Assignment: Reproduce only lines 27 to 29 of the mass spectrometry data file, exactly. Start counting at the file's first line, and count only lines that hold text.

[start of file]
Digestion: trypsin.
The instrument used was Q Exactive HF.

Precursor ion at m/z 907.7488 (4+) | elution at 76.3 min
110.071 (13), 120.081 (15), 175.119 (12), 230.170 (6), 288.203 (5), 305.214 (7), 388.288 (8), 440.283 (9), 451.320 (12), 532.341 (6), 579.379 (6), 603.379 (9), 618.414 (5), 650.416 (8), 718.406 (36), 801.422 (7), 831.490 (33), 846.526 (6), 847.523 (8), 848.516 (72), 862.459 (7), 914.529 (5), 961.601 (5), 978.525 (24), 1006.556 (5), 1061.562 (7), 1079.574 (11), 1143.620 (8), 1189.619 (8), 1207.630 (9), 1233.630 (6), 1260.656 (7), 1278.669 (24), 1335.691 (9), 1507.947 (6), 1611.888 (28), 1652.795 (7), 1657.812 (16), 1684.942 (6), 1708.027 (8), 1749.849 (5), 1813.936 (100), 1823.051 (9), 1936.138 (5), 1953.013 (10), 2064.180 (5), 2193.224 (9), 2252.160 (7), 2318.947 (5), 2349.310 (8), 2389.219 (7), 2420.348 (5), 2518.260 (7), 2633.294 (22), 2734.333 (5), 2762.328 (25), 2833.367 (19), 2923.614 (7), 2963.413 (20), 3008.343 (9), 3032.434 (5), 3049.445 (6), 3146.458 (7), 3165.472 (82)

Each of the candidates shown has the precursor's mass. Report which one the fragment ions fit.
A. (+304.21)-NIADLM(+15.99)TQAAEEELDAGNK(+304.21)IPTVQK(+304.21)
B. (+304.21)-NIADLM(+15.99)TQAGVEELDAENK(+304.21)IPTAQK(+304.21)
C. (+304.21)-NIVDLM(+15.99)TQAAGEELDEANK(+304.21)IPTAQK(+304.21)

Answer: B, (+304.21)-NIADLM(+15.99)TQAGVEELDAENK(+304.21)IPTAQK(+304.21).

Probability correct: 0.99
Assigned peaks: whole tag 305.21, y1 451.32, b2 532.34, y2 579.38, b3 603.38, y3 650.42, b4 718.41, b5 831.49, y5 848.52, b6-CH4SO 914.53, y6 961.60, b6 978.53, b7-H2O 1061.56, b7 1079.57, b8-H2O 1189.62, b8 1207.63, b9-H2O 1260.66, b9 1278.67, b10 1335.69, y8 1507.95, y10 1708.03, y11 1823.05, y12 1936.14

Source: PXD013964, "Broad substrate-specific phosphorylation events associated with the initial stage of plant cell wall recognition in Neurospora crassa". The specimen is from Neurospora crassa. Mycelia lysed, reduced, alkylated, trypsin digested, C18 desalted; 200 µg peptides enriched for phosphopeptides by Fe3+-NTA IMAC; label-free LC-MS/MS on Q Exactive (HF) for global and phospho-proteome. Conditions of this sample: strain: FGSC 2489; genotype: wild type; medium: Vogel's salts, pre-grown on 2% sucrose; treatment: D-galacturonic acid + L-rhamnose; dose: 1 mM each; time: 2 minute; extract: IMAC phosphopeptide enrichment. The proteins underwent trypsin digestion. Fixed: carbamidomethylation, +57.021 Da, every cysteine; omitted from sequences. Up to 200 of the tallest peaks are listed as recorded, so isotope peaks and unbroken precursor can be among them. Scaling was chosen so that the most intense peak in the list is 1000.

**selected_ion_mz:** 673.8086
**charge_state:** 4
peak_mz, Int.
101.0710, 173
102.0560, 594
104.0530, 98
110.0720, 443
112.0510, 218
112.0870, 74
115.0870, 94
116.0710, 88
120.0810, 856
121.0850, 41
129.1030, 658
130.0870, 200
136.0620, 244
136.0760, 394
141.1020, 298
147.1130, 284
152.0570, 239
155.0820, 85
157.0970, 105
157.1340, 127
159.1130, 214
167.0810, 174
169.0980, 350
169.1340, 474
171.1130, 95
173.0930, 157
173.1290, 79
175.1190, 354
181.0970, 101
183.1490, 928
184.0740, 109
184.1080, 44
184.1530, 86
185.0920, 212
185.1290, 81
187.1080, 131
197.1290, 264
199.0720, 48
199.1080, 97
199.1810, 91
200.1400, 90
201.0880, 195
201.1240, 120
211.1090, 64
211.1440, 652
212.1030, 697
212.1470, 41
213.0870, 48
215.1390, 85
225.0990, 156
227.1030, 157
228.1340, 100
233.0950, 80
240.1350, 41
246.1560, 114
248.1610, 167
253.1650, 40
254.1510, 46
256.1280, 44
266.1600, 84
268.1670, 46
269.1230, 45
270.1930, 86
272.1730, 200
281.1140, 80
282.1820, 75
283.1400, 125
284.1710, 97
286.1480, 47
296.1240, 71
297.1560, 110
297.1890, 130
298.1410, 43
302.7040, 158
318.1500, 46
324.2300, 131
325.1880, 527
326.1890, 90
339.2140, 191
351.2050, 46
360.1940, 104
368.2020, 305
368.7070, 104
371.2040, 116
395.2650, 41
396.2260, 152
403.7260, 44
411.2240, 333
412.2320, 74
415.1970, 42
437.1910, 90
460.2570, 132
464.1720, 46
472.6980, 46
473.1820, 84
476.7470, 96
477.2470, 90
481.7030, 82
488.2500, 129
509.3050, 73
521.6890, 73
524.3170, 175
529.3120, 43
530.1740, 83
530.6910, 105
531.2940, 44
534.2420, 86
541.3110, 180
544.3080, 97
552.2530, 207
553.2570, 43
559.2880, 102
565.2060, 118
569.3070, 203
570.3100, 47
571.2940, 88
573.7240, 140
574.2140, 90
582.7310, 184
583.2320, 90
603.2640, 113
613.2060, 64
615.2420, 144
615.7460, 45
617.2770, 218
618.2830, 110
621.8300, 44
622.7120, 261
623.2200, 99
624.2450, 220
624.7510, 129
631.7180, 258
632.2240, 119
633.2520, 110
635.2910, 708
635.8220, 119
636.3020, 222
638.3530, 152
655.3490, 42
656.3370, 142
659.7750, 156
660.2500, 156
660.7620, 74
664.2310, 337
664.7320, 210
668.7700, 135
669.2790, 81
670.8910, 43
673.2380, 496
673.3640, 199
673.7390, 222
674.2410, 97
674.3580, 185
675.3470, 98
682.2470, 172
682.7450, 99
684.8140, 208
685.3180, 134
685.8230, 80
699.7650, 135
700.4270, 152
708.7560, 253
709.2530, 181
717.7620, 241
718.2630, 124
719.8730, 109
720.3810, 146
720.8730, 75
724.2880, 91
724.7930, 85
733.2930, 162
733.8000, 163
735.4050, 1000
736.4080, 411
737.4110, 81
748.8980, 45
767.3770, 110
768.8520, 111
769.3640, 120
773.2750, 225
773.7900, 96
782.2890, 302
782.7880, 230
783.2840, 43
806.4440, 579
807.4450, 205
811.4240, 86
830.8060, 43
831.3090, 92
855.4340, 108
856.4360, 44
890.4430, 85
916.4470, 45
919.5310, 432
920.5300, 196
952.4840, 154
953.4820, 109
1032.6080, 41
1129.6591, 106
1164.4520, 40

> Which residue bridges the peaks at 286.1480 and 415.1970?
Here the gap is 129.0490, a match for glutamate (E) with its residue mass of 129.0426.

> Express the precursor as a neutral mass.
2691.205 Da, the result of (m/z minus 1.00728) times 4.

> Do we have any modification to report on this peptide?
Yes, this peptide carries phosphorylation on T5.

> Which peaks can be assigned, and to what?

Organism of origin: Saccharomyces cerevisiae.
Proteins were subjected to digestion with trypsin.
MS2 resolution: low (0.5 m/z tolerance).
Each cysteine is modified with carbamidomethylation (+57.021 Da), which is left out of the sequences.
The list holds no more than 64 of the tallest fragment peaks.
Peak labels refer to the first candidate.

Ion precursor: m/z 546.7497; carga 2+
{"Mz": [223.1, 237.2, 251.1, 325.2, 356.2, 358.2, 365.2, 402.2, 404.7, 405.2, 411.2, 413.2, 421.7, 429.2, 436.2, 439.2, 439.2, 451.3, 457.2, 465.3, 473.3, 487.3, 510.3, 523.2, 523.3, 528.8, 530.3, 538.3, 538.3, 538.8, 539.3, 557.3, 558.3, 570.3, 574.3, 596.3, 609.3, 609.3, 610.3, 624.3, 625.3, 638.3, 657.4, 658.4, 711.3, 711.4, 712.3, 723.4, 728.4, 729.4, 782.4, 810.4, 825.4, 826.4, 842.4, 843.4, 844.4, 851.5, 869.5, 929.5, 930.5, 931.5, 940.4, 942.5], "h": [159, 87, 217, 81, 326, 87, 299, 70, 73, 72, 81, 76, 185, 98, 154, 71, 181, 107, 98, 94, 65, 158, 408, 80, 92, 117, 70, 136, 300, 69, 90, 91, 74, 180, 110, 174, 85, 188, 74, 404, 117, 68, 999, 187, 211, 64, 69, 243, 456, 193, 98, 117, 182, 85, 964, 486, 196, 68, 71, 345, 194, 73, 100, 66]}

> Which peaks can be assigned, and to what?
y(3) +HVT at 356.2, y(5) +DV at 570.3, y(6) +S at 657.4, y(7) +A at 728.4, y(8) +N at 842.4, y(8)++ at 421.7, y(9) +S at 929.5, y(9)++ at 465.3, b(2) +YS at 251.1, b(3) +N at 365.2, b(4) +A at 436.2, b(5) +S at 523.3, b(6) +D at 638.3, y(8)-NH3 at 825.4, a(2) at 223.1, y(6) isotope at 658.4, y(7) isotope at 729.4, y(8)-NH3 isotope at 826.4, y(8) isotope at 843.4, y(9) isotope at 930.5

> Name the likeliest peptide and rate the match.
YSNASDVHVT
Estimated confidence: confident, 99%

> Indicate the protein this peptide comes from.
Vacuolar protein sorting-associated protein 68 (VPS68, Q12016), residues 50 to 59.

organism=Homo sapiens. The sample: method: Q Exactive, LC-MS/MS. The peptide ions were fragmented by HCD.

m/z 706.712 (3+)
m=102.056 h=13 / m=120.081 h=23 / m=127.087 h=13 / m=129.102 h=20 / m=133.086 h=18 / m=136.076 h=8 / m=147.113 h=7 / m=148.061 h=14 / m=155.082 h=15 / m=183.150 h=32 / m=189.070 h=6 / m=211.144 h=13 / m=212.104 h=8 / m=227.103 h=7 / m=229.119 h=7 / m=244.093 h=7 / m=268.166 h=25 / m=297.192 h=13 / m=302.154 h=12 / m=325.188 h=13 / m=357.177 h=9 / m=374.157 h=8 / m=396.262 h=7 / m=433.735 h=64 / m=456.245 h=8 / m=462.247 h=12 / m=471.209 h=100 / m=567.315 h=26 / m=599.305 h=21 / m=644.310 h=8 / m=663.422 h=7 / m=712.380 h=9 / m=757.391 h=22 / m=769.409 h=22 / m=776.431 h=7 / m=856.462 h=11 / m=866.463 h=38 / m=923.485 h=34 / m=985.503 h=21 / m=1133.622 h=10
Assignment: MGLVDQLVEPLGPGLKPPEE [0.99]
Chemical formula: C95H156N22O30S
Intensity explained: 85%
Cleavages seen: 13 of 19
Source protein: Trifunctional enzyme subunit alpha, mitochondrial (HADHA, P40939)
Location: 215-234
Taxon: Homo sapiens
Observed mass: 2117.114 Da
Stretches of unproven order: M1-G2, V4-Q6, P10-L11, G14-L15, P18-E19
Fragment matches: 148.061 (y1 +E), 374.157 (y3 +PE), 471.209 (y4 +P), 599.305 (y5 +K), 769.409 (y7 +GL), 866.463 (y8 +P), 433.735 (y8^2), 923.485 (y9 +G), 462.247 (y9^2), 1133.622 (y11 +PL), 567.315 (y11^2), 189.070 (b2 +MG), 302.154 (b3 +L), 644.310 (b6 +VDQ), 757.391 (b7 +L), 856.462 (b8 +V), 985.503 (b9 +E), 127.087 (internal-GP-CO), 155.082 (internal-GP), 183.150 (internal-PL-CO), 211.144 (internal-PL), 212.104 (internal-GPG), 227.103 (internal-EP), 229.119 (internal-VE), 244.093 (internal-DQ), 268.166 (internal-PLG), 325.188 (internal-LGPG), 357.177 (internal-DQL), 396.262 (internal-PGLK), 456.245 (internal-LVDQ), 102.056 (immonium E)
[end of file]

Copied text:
130.0870, 200
136.0620, 244
136.0760, 394